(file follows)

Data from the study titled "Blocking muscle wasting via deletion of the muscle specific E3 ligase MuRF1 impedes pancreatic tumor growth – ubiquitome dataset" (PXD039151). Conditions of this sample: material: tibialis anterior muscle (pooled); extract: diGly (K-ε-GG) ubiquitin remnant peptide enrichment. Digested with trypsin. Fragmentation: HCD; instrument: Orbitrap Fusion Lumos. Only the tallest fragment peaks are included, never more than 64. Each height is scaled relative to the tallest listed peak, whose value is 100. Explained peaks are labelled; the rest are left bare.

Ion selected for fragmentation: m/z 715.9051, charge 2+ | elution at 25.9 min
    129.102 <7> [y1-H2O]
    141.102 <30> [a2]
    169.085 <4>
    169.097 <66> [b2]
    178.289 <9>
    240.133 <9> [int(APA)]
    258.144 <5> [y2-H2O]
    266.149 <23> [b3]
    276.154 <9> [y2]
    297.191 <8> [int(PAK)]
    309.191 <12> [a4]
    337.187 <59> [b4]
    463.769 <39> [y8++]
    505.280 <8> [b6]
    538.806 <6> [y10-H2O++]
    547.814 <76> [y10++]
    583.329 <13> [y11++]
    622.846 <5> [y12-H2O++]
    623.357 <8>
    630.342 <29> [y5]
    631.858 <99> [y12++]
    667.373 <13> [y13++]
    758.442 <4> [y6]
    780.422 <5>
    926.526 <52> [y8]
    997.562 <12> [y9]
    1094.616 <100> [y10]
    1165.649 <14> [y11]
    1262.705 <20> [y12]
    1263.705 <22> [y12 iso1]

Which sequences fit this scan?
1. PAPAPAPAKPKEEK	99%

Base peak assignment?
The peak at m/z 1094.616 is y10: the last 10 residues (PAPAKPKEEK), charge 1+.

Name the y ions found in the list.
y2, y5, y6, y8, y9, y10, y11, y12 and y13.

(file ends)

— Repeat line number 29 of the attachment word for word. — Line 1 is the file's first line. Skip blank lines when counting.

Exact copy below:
    1094.616 <100> [y10]